Duchess of Coburg, First World War, Great War, Marie Alexandrovna, Prince Mircea, Queen Marie of Romania, World War One, WWI
1/14 November 1916
Can I write about it? Can I? Will I find the courage, and yet I want to tell you, just now, because in my unutterable despair it was you my heart called for, you, you, my old Mama from whom I am cruelly separated, from whom for two long terrible sorrow filled months I have had never a word.
Why was this to be? Who can tell? The popular belief is that God took him from me, to pray for his country that is in danger – so let it be!
He was so well lately, so jolly, so sweet. We are not living in town but in a house that has been „réquisitionnée” for us close by out in the country, Cotroceni being in a too exposed position in these days of aeroplanes and bombs.
One day he had a sore throat and sudden fever – but he did not seem ill with it, although the temperature was enormous. The doctor declared that it was „amigdalite” – the next day he has the same temperature, the it suddenly fell and and we thought all was over – but the next day up goes the temperature again and nothing can make it go down, it remains 40, 40… 40…. In despair I send for other doctors, there is a consultation, they take some of his blood and analyse it and find typhoid fever… that terrible illness that seems to follow our family and the male members of our family.
Three weeks of mortal anguish and nothing to be done. After one day’s hope when the temperature fell, it settled on the brain, and then all was in vain. Three doctors night and day fought for his life, but nothing was to be done. They tortured him with injections, with serums, with ballons d’oxygène, with bath, with wet towels, all in vain. Yet he resisted three weeks. I had always considered that he was a delicate child, but the doctors said that he must have had a wonderful constitution to resist as he did. At the end the heart failed, it gave way, it could no more and my little Mircea was taken from me on the 2 November, Aller seelen at 9 o’clock in the evening. I was holding his hand, my other hand lying on his head. He went out like a light that could burn no more. For ten days he has been completely unconscious, his eyes turned back in his head. I could not bear those eyes, so we kept a bandage over them, he died with a bandage over his eyes. Four times already they had called me to him because he was dying – four times I lived the mortal anguish, but the fifth time he died. Now he is dead, my baby is dead, I have no more little child – it is finish – part of me has been torn from me and lies beneath the stones of Cotroceni church. Why had it to be? Who can tell. Perhaps so that I should better understand the thousands and thousands of mother crying for their sons.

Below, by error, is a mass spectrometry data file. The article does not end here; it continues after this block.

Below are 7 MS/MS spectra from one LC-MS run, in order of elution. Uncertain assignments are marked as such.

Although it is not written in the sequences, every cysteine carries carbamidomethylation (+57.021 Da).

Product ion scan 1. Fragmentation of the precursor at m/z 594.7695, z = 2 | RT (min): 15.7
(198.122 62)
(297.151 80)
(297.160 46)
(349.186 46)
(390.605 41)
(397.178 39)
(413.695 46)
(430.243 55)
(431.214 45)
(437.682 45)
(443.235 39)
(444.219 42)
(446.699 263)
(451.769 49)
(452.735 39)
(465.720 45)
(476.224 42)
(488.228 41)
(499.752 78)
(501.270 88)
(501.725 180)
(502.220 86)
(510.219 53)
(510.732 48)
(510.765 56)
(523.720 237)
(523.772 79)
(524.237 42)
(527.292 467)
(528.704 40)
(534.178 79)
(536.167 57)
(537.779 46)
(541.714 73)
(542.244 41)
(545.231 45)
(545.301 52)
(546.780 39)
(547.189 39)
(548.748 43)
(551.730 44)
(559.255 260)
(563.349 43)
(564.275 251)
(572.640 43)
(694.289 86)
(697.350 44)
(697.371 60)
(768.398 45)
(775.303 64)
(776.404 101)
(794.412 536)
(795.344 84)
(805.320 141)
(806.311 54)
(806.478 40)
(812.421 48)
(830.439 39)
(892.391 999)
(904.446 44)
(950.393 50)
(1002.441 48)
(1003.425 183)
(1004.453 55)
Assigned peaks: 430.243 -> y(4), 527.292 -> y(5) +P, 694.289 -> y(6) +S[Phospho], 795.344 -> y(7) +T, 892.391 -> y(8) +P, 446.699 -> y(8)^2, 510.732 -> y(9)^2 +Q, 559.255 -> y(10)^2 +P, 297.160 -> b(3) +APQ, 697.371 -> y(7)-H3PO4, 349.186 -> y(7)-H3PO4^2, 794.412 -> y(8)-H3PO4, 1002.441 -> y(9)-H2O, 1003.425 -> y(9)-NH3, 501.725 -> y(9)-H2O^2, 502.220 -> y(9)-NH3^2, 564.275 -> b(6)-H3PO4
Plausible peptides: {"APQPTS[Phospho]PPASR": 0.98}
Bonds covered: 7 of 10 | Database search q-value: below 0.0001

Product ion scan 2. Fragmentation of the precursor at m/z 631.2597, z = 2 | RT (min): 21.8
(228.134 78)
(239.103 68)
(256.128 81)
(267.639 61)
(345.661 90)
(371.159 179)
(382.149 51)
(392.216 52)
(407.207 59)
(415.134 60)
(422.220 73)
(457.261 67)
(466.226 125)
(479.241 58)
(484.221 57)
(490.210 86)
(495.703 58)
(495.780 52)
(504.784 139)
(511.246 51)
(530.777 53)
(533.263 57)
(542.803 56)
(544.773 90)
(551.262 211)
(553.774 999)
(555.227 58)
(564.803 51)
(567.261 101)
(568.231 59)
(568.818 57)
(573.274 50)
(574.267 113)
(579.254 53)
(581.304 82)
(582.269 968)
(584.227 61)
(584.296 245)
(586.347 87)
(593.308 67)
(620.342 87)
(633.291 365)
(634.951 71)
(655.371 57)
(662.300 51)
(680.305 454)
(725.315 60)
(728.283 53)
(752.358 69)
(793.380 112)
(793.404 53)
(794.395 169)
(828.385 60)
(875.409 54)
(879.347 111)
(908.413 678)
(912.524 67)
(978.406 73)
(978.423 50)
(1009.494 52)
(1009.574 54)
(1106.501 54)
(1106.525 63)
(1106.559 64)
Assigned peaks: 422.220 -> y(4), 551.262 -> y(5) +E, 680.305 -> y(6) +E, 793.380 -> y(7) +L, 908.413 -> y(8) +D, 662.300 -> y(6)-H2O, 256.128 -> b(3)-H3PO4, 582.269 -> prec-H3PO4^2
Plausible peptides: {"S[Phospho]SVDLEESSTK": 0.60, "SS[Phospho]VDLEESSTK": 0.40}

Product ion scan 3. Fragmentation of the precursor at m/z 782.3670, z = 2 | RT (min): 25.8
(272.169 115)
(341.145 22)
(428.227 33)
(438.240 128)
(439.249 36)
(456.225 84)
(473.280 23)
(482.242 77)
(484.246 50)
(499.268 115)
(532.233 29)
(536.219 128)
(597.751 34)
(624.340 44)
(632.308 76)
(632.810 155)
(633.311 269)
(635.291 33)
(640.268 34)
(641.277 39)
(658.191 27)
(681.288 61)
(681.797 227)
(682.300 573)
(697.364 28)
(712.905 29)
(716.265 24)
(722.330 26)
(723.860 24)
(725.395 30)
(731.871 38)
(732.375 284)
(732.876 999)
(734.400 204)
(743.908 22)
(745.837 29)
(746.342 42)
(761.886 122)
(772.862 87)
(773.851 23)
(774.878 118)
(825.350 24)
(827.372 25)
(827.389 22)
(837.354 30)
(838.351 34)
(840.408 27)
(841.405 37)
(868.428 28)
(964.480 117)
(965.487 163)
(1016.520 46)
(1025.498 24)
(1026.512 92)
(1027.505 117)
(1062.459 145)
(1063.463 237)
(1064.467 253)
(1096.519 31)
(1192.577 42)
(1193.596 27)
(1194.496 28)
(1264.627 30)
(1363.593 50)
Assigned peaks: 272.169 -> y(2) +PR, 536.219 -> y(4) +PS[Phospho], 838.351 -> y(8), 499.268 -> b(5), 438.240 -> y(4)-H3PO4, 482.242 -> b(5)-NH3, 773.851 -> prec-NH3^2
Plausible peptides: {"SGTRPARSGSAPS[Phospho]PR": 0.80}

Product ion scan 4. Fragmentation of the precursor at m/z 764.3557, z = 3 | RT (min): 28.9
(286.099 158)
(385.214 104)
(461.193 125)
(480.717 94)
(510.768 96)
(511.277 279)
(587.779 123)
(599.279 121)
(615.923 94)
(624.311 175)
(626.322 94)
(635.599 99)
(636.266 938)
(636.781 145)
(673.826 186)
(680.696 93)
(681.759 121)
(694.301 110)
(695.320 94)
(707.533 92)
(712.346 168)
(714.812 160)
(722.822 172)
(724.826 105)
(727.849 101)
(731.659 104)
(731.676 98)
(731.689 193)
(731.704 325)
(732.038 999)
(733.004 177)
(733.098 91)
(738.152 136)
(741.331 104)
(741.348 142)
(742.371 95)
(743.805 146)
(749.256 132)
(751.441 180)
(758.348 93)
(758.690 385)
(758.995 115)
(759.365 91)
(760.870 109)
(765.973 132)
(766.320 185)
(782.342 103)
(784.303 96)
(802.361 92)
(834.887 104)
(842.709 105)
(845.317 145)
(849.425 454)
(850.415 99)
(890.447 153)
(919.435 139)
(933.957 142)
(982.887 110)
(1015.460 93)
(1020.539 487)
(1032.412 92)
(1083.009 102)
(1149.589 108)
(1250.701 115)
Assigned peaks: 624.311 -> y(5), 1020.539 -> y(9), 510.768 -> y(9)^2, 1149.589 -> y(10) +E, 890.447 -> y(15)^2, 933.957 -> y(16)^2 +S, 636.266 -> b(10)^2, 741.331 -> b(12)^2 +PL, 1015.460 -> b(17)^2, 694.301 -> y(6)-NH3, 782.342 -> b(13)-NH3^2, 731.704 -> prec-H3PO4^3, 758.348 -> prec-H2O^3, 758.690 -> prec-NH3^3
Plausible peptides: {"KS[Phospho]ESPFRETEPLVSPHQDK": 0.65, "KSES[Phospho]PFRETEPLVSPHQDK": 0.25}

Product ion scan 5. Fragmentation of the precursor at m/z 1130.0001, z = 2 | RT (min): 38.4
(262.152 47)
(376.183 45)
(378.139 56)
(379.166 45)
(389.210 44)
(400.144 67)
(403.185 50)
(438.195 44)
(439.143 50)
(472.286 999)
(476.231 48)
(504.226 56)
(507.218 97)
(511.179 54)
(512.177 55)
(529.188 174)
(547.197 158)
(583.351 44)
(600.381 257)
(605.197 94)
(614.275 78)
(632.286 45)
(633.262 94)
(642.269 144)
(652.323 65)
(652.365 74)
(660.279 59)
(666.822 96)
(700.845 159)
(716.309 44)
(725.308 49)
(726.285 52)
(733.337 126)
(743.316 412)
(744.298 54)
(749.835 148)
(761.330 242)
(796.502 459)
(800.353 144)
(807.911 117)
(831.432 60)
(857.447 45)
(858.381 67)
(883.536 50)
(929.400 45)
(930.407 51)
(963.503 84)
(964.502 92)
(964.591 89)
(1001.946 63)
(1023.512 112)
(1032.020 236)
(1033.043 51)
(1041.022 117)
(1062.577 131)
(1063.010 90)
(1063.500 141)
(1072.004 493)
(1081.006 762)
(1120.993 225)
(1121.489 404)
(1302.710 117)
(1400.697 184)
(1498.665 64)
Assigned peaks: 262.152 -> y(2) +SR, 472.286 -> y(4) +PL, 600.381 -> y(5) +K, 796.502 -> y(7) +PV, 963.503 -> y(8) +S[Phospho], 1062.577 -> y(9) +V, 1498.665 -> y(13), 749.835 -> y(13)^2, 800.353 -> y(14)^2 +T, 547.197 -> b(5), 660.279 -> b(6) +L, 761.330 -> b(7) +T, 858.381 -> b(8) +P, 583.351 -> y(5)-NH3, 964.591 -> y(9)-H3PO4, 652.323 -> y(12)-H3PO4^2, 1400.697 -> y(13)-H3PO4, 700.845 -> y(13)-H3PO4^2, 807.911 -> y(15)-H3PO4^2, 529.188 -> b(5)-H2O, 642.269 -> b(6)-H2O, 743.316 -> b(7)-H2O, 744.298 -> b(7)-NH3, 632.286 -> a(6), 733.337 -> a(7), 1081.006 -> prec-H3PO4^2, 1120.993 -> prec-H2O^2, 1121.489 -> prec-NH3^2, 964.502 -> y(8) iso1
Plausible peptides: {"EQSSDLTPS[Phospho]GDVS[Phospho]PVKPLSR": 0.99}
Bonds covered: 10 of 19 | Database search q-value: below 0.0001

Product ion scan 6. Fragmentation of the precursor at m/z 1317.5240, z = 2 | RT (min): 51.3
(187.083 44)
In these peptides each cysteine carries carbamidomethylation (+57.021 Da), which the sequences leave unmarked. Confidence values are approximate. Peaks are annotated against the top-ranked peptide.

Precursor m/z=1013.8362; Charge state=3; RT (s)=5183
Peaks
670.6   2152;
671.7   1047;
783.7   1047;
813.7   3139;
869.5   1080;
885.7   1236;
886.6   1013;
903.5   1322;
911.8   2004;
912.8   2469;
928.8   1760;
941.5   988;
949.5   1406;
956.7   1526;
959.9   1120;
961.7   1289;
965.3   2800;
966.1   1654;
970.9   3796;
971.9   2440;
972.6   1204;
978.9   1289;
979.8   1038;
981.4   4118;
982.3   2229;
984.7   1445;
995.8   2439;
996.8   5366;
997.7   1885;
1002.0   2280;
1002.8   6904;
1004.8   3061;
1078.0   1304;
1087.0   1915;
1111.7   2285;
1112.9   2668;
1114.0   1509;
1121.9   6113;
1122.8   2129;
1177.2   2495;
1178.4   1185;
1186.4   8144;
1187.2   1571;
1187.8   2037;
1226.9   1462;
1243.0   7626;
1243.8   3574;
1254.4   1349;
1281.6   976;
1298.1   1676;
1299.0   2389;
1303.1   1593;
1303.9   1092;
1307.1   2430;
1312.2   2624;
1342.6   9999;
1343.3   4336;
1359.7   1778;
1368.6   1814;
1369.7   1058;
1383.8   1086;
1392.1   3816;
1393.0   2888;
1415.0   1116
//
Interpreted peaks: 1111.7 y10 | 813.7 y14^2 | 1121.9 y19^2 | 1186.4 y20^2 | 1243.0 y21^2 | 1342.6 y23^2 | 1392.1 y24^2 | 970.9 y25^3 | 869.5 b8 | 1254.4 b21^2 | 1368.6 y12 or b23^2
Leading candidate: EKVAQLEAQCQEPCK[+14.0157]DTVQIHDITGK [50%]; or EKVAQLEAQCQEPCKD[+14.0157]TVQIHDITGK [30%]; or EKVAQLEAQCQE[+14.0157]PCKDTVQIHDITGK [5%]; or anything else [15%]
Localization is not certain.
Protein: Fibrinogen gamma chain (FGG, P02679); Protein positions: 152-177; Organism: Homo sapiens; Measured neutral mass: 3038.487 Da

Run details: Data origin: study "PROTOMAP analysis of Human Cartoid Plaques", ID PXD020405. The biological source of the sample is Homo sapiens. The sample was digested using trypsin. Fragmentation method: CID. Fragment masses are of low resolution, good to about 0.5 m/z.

There was not a case of typhoid anywhere, not in the village, not amongst the soldiers, not amongst the wounded. The child was separated from everything came into contact with no one and yet the slinking, creeping illness, picked him out and cut down his little life, close him out, so that the earth should swallow him up at a time, wo das große Sterben über die Erde geht. I stand it somehow, like a ghost I move over the earth. I have once more taken up my duties, I go from hospital to hospital, I have moved about the country, gone to most wretched, to those nearest the front, I live, I talk, I eat, I sleep, I even think and work and organise – but the Missy that was, is a thing of a past – one my limbs have been cut off, moi aussi je suis une amputée. I have seen my child die – in vain I fought for his life, I felt his pulse disappear, its heart stop beating, its breath give out. I saw it stiff and still in its coffin – a little stranger with severe unknown face and a mouth spoke of a suffering that none of us had been able to share, that non of us knew – a little wax figure, very still, very cold, very dignified – and that was my Mircea, had been my Mircea, the child I had born, the child I had loved – my lost. Now you know, I have told you, and no one can help me. I am alone in my unutterable grief. I must learn to bear the unbearable, day by day I must learn to bear it if I can.
But my heart cried for you Mama, my dear old Mama who knows what grief means, who is lonely and sad and cut off from us all, by the cruelties of the war. I won’t talk of war. I will only tell you that from all sides we are trying to defend ourselves, that danger is around us, but our soldiers fight bravely and that everyone does his duty as best he can. I want also to say that whenever I could say a good word and do a kind act to a prisoner. I do so, for there is no hate in my heart, only a great many remembrances that are holy and always will be holy and dear, whatever the world may be doing. Es gibt vielleicht ein Wiedersehen, let us hope it, but we stand before such an incomprehensible immensity of trouble and suffering that one can but bow one’s head and say: “Thy Will Be Done”.
Good-bye my Mama, so God will’s this letter will reach you once. I only want you to know that it was you I needed and you that I need.
Your daughter Missy, who loves you
more on my new book (in Romanian) ‘Viva Regina Maria!’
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